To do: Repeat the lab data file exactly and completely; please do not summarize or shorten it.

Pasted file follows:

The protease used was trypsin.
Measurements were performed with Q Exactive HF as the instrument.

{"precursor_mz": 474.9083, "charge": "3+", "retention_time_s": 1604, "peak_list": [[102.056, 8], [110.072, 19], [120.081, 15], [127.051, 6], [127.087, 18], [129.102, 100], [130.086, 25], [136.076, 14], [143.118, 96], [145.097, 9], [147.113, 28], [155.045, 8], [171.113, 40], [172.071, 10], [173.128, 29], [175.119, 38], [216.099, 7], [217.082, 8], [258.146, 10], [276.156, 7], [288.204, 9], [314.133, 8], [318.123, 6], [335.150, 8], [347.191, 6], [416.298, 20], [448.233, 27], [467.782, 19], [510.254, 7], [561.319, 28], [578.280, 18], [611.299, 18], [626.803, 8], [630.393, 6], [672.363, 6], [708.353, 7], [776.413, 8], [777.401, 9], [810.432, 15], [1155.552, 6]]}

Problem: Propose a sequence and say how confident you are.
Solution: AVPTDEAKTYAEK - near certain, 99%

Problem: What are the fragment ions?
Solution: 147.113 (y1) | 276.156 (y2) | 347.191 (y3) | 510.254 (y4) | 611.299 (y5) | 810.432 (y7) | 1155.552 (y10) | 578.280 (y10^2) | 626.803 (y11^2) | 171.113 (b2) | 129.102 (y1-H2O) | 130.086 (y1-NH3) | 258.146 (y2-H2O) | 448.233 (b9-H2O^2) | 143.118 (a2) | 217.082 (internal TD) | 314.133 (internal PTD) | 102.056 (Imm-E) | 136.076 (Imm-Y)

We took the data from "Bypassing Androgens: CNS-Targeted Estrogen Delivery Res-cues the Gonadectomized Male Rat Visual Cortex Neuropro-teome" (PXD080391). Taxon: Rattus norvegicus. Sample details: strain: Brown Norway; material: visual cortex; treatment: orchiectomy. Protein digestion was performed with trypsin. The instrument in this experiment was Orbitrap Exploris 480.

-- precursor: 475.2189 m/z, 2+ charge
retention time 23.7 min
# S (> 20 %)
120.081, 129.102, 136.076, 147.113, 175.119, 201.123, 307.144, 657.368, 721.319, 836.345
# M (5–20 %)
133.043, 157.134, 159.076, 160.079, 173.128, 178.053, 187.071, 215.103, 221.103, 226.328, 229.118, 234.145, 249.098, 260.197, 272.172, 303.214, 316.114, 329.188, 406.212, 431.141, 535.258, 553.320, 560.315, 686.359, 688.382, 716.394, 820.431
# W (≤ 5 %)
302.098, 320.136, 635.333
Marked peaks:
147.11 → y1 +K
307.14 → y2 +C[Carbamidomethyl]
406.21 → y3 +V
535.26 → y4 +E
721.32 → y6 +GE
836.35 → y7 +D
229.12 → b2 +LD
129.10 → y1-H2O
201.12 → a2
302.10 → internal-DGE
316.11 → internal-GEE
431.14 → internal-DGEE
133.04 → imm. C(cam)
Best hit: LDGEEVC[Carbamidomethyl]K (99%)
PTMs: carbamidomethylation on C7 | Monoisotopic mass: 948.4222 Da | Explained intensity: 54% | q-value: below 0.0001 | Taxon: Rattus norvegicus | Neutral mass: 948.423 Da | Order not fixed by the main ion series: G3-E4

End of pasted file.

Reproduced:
The protease used was trypsin.
Measurements were performed with Q Exactive HF as the instrument.

{"precursor_mz": 474.9083, "charge": "3+", "retention_time_s": 1604, "peak_list": [[102.056, 8], [110.072, 19], [120.081, 15], [127.051, 6], [127.087, 18], [129.102, 100], [130.086, 25], [136.076, 14], [143.118, 96], [145.097, 9], [147.113, 28], [155.045, 8], [171.113, 40], [172.071, 10], [173.128, 29], [175.119, 38], [216.099, 7], [217.082, 8], [258.146, 10], [276.156, 7], [288.204, 9], [314.133, 8], [318.123, 6], [335.150, 8], [347.191, 6], [416.298, 20], [448.233, 27], [467.782, 19], [510.254, 7], [561.319, 28], [578.280, 18], [611.299, 18], [626.803, 8], [630.393, 6], [672.363, 6], [708.353, 7], [776.413, 8], [777.401, 9], [810.432, 15], [1155.552, 6]]}

Problem: Propose a sequence and say how confident you are.
Solution: AVPTDEAKTYAEK - near certain, 99%

Problem: What are the fragment ions?
Solution: 147.113 (y1) | 276.156 (y2) | 347.191 (y3) | 510.254 (y4) | 611.299 (y5) | 810.432 (y7) | 1155.552 (y10) | 578.280 (y10^2) | 626.803 (y11^2) | 171.113 (b2) | 129.102 (y1-H2O) | 130.086 (y1-NH3) | 258.146 (y2-H2O) | 448.233 (b9-H2O^2) | 143.118 (a2) | 217.082 (internal TD) | 314.133 (internal PTD) | 102.056 (Imm-E) | 136.076 (Imm-Y)

We took the data from "Bypassing Androgens: CNS-Targeted Estrogen Delivery Res-cues the Gonadectomized Male Rat Visual Cortex Neuropro-teome" (PXD080391). Taxon: Rattus norvegicus. Sample details: strain: Brown Norway; material: visual cortex; treatment: orchiectomy. Protein digestion was performed with trypsin. The instrument in this experiment was Orbitrap Exploris 480.

-- precursor: 475.2189 m/z, 2+ charge
retention time 23.7 min
# S (> 20 %)
120.081, 129.102, 136.076, 147.113, 175.119, 201.123, 307.144, 657.368, 721.319, 836.345
# M (5–20 %)
133.043, 157.134, 159.076, 160.079, 173.128, 178.053, 187.071, 215.103, 221.103, 226.328, 229.118, 234.145, 249.098, 260.197, 272.172, 303.214, 316.114, 329.188, 406.212, 431.141, 535.258, 553.320, 560.315, 686.359, 688.382, 716.394, 820.431
# W (≤ 5 %)
302.098, 320.136, 635.333
Marked peaks:
147.11 → y1 +K
307.14 → y2 +C[Carbamidomethyl]
406.21 → y3 +V
535.26 → y4 +E
721.32 → y6 +GE
836.35 → y7 +D
229.12 → b2 +LD
129.10 → y1-H2O
201.12 → a2
302.10 → internal-DGE
316.11 → internal-GEE
431.14 → internal-DGEE
133.04 → imm. C(cam)
Best hit: LDGEEVC[Carbamidomethyl]K (99%)
PTMs: carbamidomethylation on C7 | Monoisotopic mass: 948.4222 Da | Explained intensity: 54% | q-value: below 0.0001 | Taxon: Rattus norvegicus | Neutral mass: 948.423 Da | Order not fixed by the main ion series: G3-E4